Scottish Joint Industry Board throws weight behind consultation for regulation of electricians

The Scottish Joint Industry Board places great emphasis on consultation on regulation of electricians

The Scottish Joint Industry Board (SJIB) has added its voice to the parliamentary consultation on the regulation of electricians, claiming that protecting property would “greatly improve the protection and safety of consumers, customers and the public while discouraging the unskilled”.

Fiona Harper

The industry association added that any new system would bring significant economic benefits and help promote a “sustainable skills base”.

The SJIB made its wide-ranging comments as part of a full series of responses to the consultation on proposals for a Holyrood member’s bill on regulation, ending November 10th.

Fiona Harper, the secretary of the SJIB, said: “The promotion and use of registered electrical contractors with industry recognized qualifications would address the extent of poorly installed, defective and unsafe electrical work.

“The SJIB already manages the ECS [Electrotechnical Certification Scheme] This houses and recognizes the diverse range of electricians who work in the electrotechnical industry. With some additional protection measures, the SJIB could develop a very robust system with little additional cost. “

The Board’s response follows equally broad trade panel responses CHOOSE and an exclusive video interview in which Bill sponsors Jamie Halcro Johnston MSP stressed that this was a necessary measure in the interests of public safety.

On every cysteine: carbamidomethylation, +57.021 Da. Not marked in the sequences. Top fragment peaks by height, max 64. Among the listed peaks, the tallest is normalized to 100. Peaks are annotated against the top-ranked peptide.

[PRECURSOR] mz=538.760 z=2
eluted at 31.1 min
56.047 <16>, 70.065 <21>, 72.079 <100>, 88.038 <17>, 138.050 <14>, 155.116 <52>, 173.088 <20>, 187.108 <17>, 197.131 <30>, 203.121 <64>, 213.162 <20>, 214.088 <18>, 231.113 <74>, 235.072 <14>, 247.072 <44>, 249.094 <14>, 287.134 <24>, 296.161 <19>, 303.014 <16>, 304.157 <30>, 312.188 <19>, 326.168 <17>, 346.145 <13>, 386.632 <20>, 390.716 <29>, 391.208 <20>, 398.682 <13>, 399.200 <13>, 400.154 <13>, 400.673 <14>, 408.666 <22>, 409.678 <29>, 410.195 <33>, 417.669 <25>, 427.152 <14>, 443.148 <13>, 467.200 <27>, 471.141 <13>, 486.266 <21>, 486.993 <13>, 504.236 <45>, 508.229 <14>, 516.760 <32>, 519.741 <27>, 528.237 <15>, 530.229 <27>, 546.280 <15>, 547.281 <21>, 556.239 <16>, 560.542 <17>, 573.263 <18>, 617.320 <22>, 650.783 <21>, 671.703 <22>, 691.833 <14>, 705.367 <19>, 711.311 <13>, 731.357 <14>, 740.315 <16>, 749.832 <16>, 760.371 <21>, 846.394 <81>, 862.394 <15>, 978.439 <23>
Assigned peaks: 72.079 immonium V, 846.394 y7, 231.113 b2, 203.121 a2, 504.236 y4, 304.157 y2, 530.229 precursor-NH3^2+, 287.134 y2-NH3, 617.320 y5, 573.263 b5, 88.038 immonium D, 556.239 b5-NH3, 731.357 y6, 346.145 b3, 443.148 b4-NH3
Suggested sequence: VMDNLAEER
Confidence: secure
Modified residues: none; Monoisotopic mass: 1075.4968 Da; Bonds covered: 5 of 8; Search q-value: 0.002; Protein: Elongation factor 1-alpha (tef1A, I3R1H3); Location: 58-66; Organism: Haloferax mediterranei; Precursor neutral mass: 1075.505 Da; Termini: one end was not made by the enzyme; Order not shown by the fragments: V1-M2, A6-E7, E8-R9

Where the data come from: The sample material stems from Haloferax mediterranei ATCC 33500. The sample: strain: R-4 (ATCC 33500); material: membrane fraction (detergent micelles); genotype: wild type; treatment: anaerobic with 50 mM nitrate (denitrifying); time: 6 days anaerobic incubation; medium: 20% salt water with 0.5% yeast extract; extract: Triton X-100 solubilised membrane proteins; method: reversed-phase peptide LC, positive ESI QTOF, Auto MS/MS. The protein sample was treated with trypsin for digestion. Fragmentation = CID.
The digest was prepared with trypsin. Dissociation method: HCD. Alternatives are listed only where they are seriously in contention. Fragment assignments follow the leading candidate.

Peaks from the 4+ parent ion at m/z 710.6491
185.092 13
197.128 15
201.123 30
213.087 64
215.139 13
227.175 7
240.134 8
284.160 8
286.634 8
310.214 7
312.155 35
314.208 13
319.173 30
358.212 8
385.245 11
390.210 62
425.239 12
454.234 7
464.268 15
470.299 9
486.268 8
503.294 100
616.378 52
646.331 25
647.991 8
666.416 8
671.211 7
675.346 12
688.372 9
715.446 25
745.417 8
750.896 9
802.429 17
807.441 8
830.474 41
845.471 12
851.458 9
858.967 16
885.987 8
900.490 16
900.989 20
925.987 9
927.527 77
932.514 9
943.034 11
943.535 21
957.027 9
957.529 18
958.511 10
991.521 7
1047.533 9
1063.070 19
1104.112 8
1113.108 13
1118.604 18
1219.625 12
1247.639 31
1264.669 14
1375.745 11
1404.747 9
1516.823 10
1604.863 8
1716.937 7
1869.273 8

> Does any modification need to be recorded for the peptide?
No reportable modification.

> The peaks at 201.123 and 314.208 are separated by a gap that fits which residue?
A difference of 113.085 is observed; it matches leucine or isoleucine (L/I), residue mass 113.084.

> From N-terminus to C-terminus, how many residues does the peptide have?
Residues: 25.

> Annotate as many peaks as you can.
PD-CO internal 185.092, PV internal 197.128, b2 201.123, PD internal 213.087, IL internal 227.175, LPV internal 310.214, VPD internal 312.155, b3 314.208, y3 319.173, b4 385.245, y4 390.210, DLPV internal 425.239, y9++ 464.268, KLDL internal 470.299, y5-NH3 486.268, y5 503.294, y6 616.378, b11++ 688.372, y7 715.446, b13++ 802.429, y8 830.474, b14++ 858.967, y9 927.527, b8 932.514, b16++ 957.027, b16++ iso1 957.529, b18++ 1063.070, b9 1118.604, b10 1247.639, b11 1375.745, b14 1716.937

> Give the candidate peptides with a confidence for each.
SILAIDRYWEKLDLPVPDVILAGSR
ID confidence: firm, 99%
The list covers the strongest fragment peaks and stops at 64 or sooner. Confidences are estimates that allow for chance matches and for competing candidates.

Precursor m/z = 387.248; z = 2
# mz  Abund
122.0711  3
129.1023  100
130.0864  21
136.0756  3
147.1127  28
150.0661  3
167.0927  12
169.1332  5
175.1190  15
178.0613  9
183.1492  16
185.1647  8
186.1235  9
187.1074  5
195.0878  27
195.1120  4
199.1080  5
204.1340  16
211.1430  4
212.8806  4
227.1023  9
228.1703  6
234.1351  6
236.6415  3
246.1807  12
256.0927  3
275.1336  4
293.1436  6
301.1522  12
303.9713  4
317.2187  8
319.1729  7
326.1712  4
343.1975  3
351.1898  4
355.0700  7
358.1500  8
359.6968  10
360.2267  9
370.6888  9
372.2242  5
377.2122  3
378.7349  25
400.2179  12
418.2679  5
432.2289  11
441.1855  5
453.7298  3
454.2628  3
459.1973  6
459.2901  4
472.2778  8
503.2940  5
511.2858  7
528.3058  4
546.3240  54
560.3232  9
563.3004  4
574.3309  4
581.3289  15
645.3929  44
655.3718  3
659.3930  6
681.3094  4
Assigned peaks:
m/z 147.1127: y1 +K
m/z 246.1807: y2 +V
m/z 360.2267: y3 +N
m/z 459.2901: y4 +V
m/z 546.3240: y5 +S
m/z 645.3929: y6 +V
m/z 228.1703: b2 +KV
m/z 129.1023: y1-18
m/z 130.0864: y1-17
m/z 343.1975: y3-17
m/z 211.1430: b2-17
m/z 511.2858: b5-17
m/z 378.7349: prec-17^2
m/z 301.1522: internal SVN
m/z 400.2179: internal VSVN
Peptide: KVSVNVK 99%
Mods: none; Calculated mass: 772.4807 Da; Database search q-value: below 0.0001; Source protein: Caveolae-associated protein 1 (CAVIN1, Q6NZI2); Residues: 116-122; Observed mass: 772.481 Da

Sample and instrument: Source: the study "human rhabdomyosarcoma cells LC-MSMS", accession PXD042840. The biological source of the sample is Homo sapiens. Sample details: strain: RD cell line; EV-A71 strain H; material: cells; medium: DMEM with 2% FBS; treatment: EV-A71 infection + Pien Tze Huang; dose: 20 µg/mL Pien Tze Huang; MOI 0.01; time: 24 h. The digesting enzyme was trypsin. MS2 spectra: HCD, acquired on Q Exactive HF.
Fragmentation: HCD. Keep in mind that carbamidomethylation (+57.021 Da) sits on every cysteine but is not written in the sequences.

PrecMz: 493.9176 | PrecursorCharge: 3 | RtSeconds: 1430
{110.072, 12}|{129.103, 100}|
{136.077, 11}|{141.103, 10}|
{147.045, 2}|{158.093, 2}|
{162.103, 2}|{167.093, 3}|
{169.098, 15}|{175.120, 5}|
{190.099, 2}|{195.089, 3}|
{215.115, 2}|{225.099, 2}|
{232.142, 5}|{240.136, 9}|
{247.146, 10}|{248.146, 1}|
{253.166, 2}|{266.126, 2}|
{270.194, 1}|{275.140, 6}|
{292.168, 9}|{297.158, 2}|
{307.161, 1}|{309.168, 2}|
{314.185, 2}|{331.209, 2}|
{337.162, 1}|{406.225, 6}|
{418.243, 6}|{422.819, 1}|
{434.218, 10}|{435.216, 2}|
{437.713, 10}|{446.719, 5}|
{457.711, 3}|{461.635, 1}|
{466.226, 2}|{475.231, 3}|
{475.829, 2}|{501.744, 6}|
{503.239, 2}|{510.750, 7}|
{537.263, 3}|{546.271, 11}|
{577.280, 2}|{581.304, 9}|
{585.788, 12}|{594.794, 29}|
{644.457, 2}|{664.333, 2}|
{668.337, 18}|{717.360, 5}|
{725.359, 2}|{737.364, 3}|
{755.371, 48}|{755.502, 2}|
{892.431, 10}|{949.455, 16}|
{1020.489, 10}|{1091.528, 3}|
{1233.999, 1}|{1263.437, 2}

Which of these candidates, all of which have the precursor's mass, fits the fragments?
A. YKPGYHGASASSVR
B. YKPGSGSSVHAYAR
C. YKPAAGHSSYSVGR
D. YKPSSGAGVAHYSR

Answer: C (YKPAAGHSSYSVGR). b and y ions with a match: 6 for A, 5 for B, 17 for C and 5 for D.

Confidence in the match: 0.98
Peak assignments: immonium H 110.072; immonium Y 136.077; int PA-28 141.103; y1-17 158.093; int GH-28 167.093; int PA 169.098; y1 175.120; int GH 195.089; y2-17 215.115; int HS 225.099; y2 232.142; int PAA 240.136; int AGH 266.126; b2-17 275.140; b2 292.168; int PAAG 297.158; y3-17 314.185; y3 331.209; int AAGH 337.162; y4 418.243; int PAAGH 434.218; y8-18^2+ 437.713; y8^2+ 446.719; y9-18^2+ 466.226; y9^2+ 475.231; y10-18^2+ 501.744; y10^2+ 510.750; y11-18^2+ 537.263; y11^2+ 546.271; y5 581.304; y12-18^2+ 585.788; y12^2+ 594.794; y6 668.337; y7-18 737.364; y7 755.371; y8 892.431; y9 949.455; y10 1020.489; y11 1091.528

The consultation is the culmination of a longstanding campaign that has received great support on the SELECT support wall. More than 100 prominent parliamentarians, industry experts and representatives of trade associations and professional associations have committed to their commitment.

Ms. Harper said, “SJIB electricians often express their concern and frustration that those who have not met established national and industrial standards and who are not qualified electricians can use the title of electrician.

“In such a highly qualified and safety-critical profession, this situation should be corrected and the title of electrician protected.”

She added, “If the existing SJIB framework is used, the perceived additional costs to government, businesses and individuals should be negligible and largely cost neutral.

“This would far outweigh the medium to long-term costs of poorly installed and maintained equipment, including the human cost and the tragedy of deaths from electrical fires and electric shocks.”

A comprehensive survey conducted in 2018 found that 7.1% of all fires in Scotland were caused by faulty electrical systems and that property damage caused by these fires was on the order of £ 9.6 million.

Ms. Harper said, “The skills of electricians will play a key role in creating a low carbon / climate neutral future, not least through the installation of constantly evolving environmental technologies and intelligent digital infrastructure.

“The registration and property protection of electricians will add to the importance attached to the profession and complement the need and pursuit of a sustainable skill base.”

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